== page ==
• Ironically, the frenzy ‘Make in India’ movement sent the nation into for the new-found admiration for ‘manufacturing sector’, the sector per se accounts for only around 15% of the total national employment, leading us to what we can term as ‘jobless growth’. And whatever jobs are out there in the sector, are woefully low paying in comparison with other sectors, with a visible gender gap
  • Even though manufacturing has the highest employment elasticity, its overall impact has been muted because of slow increase in employment share and low relative growth (ratio between growth of manufacturing and overall economy). By the same logic, agriculture is having a large negative impact on employment generation.
  • Expectations from India’s manufacturing sector are as high hopes, especially in terms of worthwhile job creation at that. While the sector holds good prospects for jobs with promising remuneration, what makes it an unsatisfactory scenario is that 65% of India’s population is below the age of 35 – giving us the edge of demographic dividend. Manufacturing sector could have played a huge role in bridging this divide as there is a considerable gap between India’s manufacturing potential and its realization.
  • In the recent past, the manufacturing sector has also suffered because of poor tax structure and inadequate infrastructure. However, government’s policy reforms like implementing GST and improving public spending through infrastructure projects are again favorable moves for the sector. Many manufacturing industry players have shown confidence in their companies achieving increased growth on the back of introduction of GST and an incessant push to infrastructure such as highways, etc.
  • Unlike the service sector that requires specific education and skill set, which a large chunk of India’s population cannot afford and meet, the labour-intensive manufacturing sector is the only ray of hope for India to absorb its burgeoning labour force.
  • India’s skill ecosystem needs an overhaul. According to a FICCI report, India has 5.5 million people enrolled in vocational courses, while China has 90 million of them! The monumental difference clearly signifies a need to have a curriculum that focuses on soft-skills and value-based training that meets the demands of the industry. If we can’t create an education system that fosters employability, it is only unfair to expect a sector to handle employability by itself.
  • Employment and unemployment surveys conducted by the National Sample Survey Organisation (NSSO) shows that the total manufacturing employment in the country declined absolutely, by three million, between 2004-05 and 2009-10. It is to be noted that this decline in overall manufacturing employment occurred despite a revival in employment in the organized sector. Clearly, it points to a sharp absolute fall in unorganized manufacturing employment in the country by the late 2000s.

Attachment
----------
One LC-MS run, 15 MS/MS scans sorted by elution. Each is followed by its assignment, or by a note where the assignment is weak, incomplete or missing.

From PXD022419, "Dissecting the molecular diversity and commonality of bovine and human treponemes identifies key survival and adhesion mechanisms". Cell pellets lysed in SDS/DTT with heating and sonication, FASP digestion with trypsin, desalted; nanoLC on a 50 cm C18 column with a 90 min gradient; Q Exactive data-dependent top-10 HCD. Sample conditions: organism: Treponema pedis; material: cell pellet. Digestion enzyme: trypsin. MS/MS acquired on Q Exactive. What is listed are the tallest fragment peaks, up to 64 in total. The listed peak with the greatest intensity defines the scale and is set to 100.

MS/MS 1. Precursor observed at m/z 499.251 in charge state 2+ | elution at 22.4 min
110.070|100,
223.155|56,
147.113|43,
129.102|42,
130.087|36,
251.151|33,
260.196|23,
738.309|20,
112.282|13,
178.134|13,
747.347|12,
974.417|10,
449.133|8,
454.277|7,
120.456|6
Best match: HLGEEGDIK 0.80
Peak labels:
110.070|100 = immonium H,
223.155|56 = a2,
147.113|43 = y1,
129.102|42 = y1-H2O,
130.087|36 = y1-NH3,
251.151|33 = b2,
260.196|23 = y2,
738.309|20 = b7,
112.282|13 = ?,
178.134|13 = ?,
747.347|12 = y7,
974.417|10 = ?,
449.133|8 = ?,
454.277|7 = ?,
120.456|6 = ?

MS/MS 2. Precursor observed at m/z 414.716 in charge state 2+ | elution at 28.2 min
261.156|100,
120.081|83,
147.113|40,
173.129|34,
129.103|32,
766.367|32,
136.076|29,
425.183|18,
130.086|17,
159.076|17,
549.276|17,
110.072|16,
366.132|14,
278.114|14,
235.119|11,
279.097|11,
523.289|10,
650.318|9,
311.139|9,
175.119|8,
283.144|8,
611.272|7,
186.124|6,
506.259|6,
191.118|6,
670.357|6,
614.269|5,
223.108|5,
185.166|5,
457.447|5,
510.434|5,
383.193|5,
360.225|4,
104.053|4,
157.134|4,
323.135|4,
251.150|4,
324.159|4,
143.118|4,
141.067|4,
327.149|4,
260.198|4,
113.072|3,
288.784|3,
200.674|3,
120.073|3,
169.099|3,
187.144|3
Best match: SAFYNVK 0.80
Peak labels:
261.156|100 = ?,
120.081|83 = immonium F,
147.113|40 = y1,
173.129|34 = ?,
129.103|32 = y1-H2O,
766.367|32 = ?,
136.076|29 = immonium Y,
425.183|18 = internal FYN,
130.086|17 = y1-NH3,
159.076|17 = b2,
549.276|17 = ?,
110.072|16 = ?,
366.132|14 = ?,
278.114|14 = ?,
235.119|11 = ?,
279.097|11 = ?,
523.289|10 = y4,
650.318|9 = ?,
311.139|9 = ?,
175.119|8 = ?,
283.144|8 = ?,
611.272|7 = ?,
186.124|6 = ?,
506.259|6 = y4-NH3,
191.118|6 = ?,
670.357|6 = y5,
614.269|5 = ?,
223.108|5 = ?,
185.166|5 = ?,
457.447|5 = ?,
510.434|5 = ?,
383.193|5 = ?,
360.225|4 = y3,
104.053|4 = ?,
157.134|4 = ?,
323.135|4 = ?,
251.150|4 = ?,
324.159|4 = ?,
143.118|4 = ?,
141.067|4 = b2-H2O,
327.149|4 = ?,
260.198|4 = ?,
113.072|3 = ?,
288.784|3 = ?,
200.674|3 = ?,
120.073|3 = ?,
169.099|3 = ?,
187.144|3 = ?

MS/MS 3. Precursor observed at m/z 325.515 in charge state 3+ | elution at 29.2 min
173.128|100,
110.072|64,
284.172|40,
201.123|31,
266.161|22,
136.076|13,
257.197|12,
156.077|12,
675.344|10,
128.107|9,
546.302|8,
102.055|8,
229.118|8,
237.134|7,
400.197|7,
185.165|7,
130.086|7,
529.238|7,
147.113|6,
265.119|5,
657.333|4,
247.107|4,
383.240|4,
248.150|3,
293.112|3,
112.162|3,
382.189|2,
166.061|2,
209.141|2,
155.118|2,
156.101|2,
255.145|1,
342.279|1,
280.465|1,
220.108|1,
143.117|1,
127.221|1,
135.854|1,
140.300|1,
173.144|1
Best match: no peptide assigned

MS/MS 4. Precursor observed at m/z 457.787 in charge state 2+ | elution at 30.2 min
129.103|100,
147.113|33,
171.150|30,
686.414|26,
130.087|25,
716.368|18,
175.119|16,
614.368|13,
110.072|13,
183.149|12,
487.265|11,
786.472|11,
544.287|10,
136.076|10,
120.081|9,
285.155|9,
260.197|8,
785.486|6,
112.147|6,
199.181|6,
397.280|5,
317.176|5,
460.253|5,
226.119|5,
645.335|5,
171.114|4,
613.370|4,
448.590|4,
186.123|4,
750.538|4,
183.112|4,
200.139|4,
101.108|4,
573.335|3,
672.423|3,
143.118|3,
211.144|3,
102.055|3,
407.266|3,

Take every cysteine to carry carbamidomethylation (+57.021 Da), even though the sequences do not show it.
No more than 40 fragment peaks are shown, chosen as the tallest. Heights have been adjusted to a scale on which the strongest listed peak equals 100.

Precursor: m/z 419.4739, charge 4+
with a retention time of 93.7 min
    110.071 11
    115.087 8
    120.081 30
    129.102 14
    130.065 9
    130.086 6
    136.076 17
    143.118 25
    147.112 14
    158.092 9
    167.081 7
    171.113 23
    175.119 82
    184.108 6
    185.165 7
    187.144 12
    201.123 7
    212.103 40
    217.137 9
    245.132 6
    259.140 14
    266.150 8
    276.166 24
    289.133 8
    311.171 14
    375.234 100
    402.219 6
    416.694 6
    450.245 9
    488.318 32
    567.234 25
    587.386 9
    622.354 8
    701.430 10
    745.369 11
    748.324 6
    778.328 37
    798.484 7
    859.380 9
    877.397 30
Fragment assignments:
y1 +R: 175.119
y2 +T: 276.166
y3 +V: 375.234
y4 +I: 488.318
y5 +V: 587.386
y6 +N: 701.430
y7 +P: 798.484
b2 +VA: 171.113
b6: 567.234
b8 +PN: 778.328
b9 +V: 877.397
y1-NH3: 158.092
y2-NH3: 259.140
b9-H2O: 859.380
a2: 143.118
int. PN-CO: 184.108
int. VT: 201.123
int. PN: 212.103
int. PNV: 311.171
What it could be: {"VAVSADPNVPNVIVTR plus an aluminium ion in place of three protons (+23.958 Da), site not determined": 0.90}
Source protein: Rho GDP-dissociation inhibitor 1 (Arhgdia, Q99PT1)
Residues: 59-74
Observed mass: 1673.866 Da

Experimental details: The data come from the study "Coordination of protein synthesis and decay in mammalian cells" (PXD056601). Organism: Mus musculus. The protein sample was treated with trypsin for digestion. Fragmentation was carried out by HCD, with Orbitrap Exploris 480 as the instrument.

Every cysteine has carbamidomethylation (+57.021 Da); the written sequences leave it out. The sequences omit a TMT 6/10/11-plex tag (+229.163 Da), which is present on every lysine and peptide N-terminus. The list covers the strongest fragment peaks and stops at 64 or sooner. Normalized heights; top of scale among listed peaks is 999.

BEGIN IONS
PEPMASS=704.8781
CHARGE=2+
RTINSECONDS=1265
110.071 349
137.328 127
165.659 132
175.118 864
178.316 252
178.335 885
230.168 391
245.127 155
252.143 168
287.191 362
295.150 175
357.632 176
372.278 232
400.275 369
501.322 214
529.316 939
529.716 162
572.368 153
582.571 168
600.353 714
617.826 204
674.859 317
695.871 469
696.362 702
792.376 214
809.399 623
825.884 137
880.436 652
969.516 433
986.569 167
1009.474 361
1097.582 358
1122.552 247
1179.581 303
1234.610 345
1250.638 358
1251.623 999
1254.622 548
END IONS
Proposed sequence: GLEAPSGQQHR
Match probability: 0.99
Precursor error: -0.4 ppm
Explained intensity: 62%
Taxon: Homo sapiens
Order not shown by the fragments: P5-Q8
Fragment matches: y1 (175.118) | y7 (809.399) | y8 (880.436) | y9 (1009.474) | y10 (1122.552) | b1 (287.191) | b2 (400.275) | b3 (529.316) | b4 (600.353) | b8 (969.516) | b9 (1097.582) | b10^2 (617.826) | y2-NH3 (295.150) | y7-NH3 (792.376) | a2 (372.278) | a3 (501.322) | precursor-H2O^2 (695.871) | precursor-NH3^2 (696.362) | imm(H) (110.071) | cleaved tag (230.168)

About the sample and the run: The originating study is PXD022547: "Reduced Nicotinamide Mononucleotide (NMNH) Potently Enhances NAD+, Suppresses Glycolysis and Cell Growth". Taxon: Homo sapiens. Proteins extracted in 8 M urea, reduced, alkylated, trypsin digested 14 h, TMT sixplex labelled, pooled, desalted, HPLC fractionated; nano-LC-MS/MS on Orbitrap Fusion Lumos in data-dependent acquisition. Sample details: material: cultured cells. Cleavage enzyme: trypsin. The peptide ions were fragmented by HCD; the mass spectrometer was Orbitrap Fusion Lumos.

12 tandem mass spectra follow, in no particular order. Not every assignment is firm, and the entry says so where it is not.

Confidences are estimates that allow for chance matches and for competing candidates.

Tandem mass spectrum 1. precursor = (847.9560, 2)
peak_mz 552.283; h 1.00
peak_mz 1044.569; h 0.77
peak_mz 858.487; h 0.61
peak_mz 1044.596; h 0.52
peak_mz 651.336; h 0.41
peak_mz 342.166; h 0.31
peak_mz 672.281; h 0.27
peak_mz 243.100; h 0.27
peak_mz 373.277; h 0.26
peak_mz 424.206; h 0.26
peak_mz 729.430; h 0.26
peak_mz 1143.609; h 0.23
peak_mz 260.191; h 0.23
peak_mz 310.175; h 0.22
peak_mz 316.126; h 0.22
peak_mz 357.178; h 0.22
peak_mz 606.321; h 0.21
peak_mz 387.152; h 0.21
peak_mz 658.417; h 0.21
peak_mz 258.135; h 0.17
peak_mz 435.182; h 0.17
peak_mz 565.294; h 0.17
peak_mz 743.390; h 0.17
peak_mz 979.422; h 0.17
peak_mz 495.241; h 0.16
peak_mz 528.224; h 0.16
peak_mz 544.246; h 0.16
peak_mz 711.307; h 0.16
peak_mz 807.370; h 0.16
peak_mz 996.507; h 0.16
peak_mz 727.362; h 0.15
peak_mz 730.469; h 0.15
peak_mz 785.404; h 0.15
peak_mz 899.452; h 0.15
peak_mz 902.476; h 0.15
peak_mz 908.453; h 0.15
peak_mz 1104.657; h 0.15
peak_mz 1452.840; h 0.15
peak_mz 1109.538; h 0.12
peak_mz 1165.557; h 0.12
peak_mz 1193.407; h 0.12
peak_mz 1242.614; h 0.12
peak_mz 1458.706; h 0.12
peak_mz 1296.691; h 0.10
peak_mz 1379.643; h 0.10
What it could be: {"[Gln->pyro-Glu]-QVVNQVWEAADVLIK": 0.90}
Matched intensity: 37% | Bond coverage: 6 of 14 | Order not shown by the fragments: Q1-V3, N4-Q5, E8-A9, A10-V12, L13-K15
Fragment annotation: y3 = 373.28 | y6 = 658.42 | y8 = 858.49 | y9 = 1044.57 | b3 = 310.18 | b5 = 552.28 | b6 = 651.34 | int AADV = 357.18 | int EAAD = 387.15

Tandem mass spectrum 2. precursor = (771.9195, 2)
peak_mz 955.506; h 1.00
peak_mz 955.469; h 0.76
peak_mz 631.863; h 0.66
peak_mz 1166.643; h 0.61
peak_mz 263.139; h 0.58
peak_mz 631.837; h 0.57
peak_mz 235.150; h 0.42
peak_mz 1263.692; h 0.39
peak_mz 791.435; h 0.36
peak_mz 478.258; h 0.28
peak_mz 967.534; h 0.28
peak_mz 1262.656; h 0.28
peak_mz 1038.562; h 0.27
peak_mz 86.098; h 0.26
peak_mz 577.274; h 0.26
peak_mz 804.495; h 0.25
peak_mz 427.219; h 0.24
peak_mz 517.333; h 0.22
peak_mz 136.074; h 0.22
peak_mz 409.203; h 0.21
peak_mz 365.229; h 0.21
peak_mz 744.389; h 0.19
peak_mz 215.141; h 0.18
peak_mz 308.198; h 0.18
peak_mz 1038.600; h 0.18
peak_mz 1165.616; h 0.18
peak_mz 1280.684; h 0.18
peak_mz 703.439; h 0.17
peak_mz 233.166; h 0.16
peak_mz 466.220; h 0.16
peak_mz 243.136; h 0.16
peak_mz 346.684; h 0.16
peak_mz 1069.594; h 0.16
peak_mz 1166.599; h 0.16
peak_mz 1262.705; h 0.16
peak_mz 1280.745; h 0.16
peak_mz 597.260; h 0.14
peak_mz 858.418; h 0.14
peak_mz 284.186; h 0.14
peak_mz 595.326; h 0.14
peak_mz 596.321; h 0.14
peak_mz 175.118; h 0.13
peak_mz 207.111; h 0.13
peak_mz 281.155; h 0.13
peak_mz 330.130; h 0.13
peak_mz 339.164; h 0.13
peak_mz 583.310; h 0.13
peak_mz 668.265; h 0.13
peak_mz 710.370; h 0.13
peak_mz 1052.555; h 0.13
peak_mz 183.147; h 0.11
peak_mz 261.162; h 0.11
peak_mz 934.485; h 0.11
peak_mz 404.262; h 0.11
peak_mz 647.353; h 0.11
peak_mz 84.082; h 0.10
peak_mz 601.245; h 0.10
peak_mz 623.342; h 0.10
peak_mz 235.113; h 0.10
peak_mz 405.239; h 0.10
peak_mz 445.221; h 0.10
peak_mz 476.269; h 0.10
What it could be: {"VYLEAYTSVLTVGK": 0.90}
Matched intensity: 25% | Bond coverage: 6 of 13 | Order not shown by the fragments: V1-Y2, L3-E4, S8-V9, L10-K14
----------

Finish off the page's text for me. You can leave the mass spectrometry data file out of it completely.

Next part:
• Quick fixes rarely work in policy making, and the so-perceived magic FDI bullet has clearly failed to revive the manufacturing sector and generate jobs.

 

Government Initiatives for strengthen Manufacturing sector:

In a bid to push the ‘Make in India’ initiative to the global level Prime Minister of India, pitched India as a manufacturing destination at the World International Fair in Germany’s Hannover in 2015. Mr Modi showcased India as a business friendly destination to attract foreign businesses to invest and manufacture in the country.

 

The Government of India has taken several initiatives to promote a healthy environment for the growth of manufacturing sector in the country. Some of the notable initiatives and developments are:

  • The National Institution for Transforming India (NITI Aayog), after its recent push for Rs 6,000 crore (US$ 889 million) textile sector package, aims to persuade the Government for similar support in the manufacturing sectors with large-scale employment generation opportunities, such as electrical and electronics engineering, footwear and light manufacturing segments, which also have export potential.
  • The Ministry of Labour and Employment plans to relax compliance measures for MSMEs by exempting them from inspections related to key labour laws in order to encourage entrepreneurs to help promote manufacturing in India.
  • The Government of India plans to give a big boost to local manufacturing by introducing the new ‘Make in India green channel’, which will reduce the time taken for cargo clearance at ports from about a week to a few hours without any upfront payment of duties.
  • Gujarat government is planning to set up an electronics products manufacturing hub in the state, through its newly announced Electronics Policy 2016, which will generate about 500,000 jobs in the electronics sector in the next five years.